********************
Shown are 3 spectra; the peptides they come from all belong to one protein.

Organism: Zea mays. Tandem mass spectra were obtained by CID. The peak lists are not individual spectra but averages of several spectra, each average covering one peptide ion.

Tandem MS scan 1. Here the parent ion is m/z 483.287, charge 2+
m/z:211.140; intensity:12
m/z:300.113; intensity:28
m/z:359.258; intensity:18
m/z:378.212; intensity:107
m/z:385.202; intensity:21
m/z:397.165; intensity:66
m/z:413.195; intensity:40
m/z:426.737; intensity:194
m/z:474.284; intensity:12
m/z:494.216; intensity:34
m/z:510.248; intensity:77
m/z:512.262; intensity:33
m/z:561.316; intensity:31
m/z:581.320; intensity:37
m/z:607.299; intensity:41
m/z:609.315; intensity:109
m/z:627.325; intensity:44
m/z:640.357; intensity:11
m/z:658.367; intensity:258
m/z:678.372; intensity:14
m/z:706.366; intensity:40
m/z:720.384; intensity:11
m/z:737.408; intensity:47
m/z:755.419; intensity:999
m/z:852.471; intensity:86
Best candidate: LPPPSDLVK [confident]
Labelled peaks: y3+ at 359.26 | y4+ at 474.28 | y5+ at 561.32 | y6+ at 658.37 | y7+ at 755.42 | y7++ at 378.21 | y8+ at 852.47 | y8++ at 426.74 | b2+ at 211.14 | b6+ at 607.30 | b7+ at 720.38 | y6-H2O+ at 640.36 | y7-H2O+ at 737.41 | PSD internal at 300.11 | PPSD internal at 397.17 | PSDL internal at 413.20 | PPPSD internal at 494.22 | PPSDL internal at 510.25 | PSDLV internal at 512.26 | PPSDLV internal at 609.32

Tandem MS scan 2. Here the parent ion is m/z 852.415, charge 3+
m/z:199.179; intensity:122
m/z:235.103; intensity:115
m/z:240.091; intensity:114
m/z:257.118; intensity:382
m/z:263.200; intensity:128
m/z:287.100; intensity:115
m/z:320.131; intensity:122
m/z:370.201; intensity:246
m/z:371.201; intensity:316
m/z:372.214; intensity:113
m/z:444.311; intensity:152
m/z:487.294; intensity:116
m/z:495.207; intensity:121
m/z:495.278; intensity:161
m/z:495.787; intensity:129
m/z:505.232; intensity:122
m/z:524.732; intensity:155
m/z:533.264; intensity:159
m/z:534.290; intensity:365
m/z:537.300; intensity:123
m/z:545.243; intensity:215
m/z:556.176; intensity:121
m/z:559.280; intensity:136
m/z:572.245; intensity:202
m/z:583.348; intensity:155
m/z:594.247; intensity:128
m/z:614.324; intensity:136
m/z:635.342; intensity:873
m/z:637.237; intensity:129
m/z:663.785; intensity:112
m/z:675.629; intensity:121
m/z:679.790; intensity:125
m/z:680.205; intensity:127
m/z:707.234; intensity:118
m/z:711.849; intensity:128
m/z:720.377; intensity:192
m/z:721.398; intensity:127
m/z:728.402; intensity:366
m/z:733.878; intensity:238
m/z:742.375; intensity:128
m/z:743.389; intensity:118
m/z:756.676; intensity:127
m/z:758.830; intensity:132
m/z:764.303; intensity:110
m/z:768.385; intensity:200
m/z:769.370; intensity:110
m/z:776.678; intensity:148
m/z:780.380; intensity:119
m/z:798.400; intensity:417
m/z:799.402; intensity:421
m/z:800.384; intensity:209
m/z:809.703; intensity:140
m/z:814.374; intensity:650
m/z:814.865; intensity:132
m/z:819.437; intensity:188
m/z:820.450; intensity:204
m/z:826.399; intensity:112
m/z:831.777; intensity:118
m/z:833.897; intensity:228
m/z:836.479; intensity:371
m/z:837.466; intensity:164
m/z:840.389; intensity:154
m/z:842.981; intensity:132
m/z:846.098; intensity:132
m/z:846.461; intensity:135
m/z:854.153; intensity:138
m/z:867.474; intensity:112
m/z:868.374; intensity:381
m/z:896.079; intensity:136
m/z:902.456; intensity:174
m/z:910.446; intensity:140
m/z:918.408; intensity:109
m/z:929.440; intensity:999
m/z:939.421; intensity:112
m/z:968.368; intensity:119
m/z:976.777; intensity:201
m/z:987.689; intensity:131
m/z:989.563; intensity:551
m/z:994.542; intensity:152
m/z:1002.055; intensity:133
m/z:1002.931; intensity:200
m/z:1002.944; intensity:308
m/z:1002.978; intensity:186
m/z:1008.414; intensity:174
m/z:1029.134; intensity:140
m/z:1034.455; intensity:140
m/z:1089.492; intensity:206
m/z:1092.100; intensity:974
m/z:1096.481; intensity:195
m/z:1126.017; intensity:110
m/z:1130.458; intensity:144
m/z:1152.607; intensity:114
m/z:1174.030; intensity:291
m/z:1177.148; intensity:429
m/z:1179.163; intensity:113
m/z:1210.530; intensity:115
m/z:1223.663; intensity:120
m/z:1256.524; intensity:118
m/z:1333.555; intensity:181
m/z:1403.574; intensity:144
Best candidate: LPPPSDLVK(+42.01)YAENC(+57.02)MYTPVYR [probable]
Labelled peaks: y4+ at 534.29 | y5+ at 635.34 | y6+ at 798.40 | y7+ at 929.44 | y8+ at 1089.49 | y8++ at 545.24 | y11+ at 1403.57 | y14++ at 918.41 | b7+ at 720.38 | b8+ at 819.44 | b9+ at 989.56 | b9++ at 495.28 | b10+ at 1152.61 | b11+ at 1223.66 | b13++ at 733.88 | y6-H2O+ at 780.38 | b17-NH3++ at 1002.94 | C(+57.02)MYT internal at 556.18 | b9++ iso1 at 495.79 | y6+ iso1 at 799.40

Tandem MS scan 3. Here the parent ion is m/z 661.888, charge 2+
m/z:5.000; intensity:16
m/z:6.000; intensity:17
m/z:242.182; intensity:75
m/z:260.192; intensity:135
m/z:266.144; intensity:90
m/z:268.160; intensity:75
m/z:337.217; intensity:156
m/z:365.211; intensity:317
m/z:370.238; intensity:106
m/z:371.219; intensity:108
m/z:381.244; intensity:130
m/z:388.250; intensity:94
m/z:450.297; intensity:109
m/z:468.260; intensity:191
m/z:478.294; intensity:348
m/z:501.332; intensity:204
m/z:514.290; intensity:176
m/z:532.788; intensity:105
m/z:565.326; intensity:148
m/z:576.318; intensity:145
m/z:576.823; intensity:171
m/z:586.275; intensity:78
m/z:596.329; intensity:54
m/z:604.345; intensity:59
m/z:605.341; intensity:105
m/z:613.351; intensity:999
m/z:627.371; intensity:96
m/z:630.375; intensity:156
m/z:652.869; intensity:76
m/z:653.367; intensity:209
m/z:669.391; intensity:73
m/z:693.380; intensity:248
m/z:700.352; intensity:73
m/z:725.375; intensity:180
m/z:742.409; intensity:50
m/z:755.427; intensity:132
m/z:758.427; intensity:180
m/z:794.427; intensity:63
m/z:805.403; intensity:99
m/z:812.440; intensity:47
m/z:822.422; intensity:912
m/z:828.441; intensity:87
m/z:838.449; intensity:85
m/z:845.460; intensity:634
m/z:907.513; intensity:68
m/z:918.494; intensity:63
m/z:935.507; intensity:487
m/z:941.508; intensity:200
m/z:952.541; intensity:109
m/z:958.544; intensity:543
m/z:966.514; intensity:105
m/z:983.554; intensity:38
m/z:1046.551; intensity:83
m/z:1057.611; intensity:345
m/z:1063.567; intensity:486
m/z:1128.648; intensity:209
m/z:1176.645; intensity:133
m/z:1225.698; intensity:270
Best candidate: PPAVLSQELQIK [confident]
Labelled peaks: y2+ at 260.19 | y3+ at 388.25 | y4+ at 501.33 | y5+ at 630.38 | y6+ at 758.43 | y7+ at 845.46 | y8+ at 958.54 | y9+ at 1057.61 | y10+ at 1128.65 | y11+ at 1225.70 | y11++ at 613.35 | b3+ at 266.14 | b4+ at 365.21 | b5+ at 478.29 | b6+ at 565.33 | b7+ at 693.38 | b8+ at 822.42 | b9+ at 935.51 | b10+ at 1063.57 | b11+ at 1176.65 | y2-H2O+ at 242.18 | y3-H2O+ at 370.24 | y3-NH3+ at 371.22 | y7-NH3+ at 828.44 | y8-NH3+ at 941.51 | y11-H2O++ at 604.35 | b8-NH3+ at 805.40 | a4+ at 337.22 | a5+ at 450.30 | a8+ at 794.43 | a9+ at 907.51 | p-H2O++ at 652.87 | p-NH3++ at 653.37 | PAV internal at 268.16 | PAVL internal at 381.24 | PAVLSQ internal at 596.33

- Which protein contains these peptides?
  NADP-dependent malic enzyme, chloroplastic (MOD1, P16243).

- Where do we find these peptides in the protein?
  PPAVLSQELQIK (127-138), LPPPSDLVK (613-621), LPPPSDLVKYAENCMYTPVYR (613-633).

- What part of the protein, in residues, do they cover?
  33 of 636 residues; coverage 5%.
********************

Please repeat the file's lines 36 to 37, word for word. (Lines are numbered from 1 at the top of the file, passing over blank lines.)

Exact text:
m/z:263.200; intensity:128
m/z:287.100; intensity:115